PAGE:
• Set up a site at the local dump or transfer station.
Collection station Chris set up at the local dump in Mt Shasta, CA (1980's).
This last solution is one that my husband Chris, implemented quite successfully at his previous farm. At that time, yard "waste" was a real issue as it took up valuable space at the land-fill and meant that they would have to close and find new places to dump the community's refuse. Also, in many rural areas, instead of paying dump-fees, many people gather their leaves and burn them which not only deprives the soil of these valuable nutrients but adds to air pollution as well. Chris made an arrangement with the dump's manager whereby he set up a chain-link enclosure as a collection-site for yard waste and had a separate area for nursery pots and flats. Whenever the enclosure was full, Chris would get a call from the manager, and go pick up the load.

We're all just kids in the garden!
Whenever we write one of these "how-to" posts we try to add a couple of caveats: One is that, there are just about as many different ways to grow a garden as there are gardeners and this is just our way. Two: Gardening is a very dynamic process; each garden site is different, and each year the same garden site is different due to the weather and other shifting conditions. So, while these methods reflect what we're doing these days, check back in another year and see if we've evolved it further!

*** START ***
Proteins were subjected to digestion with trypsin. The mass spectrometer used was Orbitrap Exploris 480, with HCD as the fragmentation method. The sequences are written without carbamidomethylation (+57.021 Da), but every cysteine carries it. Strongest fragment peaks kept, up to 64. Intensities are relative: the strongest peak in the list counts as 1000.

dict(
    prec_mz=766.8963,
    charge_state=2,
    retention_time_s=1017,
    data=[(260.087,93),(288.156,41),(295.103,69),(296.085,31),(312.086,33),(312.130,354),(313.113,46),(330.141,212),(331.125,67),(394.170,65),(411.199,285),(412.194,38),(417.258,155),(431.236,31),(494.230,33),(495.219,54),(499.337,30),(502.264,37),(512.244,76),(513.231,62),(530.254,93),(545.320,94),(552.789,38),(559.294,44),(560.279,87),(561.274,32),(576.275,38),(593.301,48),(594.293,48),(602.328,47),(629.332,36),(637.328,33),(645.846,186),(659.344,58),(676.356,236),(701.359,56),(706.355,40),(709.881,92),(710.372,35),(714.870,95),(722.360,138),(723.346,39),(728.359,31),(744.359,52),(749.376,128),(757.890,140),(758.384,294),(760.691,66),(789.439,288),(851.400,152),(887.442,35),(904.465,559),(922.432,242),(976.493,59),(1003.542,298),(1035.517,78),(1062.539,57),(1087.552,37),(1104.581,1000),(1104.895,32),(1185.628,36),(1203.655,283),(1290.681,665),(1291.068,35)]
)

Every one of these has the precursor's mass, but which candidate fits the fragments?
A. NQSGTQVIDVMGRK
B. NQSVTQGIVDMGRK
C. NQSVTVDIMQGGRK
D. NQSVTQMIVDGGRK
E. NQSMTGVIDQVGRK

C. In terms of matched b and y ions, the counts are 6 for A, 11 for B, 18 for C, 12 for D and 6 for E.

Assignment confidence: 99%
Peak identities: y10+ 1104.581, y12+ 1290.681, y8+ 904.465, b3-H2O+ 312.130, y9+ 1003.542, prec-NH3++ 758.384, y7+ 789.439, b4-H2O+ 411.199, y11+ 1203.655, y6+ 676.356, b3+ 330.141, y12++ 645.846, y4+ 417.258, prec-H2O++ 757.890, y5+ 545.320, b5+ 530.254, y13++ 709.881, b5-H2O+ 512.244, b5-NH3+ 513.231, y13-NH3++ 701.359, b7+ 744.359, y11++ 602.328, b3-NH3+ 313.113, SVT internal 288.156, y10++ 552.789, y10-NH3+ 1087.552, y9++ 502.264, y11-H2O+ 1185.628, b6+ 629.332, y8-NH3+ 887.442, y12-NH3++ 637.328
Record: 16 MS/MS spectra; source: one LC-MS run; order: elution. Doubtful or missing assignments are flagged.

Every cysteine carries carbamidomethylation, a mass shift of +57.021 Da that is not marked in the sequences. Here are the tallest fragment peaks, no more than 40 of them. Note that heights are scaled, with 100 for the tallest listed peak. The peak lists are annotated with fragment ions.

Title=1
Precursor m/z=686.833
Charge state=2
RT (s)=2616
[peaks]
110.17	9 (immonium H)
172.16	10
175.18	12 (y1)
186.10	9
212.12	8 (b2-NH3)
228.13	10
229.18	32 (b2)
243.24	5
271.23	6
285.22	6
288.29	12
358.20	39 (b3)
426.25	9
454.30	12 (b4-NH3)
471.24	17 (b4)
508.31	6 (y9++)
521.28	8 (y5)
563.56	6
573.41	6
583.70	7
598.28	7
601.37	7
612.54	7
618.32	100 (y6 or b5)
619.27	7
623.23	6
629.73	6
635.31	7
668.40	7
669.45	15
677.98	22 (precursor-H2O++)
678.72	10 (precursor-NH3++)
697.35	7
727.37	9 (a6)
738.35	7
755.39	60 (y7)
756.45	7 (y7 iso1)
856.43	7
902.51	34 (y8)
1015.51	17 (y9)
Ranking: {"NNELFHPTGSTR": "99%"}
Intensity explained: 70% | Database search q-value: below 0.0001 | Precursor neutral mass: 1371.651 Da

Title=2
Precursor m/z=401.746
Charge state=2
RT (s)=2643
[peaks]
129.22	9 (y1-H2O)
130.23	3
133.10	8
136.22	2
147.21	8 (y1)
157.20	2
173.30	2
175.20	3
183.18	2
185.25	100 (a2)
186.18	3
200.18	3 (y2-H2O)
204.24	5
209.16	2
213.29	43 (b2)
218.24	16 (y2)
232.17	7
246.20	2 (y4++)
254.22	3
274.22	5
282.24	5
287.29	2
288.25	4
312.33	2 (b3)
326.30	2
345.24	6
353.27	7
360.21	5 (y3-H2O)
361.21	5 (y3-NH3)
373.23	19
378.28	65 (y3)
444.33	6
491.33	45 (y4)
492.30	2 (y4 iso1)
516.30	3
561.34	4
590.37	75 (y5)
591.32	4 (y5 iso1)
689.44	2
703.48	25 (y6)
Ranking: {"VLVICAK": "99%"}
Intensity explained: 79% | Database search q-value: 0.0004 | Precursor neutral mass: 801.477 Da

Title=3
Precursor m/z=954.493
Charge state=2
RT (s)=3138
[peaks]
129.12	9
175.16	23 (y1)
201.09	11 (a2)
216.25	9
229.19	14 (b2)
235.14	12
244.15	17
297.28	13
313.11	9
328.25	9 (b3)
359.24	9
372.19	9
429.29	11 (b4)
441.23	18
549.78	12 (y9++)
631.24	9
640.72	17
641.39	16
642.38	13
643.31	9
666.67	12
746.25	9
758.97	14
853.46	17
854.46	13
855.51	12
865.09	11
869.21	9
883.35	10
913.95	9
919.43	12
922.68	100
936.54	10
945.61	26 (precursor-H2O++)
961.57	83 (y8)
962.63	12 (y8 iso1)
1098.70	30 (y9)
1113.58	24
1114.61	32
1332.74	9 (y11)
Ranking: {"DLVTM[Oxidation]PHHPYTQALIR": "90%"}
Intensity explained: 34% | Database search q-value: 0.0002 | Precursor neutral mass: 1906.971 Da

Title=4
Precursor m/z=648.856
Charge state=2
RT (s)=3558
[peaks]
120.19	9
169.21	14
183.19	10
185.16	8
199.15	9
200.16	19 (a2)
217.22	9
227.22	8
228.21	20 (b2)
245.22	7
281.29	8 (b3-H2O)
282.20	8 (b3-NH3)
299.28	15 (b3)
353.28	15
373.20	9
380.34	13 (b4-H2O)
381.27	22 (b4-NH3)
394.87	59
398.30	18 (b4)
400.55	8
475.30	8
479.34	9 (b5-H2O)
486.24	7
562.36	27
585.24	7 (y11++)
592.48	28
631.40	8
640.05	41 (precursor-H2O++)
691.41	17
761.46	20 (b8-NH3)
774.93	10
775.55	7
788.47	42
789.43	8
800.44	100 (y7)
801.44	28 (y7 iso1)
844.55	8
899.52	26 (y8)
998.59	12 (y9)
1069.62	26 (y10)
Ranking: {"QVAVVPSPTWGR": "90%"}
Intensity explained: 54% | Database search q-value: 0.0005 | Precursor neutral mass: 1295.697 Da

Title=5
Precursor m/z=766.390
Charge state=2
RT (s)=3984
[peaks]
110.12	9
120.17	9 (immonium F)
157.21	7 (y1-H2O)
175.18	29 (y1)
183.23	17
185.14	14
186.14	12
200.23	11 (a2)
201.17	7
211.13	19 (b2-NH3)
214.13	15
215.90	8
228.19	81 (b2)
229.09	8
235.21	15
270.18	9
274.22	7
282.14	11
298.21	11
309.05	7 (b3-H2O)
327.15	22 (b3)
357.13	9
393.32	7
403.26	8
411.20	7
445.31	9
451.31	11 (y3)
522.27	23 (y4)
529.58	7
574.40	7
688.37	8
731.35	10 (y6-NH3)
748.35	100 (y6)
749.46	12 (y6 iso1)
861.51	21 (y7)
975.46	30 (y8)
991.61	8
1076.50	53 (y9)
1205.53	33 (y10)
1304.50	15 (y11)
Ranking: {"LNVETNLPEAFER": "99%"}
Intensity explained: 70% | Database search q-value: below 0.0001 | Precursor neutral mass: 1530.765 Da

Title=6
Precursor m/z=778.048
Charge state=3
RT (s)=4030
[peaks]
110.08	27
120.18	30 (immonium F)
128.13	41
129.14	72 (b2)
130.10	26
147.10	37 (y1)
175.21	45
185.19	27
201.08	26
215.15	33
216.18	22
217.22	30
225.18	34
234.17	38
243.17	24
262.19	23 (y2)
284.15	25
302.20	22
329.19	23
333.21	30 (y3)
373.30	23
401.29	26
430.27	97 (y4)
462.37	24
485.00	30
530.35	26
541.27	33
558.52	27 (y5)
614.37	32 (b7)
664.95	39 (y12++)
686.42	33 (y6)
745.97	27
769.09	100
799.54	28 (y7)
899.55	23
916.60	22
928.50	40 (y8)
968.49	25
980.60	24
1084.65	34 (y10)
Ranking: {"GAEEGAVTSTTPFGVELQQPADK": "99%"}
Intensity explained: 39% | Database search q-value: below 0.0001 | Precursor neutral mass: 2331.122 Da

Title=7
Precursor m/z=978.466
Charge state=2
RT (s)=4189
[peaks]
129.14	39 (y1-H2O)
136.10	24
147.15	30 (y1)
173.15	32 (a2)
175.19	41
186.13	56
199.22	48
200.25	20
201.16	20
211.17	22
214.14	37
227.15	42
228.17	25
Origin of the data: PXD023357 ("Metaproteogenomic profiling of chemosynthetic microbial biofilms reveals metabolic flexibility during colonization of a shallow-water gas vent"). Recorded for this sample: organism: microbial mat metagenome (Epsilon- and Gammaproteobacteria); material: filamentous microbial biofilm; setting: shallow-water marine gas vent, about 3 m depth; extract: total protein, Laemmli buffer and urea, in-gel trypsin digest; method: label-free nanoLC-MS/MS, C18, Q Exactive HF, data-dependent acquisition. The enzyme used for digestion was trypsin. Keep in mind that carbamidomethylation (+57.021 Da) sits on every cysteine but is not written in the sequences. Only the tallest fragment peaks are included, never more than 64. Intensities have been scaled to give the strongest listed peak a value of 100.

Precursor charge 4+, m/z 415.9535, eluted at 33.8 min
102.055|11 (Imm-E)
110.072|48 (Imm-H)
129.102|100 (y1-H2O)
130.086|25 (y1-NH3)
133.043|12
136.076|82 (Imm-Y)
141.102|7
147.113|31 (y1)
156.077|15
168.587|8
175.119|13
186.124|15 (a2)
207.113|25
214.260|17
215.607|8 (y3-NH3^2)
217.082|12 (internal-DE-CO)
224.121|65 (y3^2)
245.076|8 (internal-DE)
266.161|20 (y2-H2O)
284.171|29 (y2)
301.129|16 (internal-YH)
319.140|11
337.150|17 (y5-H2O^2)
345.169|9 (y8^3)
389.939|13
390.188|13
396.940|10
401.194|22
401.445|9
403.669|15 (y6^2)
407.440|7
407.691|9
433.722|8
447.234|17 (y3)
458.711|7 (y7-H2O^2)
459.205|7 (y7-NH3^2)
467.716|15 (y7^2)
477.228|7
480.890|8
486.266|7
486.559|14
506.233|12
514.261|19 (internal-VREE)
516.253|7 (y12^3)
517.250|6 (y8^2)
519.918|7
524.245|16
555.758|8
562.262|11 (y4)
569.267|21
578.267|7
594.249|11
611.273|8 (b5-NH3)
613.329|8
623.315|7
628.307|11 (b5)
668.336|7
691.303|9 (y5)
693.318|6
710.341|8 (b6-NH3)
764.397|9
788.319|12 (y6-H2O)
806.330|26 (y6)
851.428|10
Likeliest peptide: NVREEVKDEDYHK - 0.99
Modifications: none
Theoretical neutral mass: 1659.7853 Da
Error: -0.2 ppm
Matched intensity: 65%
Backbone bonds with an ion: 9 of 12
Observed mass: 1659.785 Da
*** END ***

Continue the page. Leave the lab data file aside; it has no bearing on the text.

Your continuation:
Herbicide Contamination in Manure, Compost and Grass Clippings?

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  1. Thanks for telling me about your site! I have 3 comments.

    (1) A short time ago I read about the tropical jungle and the thick layer of rich black soil that they found, in the jungle, where there were ancient agricultural civilizations.
    When we were in Central America, the present-day inhabitants often would slash and burn to clear the land. They were quite proud that with a machete and a box of matches they could take a large area of virginal, old-growth, ‘useless jungle’ and turn it into a nice cornfield. One slight problem that they hadn't quite worked out was that, for some reason this lush virginal, old-growth, useless jungle. Had very thin topsoil. So, within a very few years nothing would grow in their newly made slash and burn field that was now, just red clay. But, no worries. They'd just make another one next door. Of course, the fish in the river, all died when it turned to chocolate milk from the top soil leaving.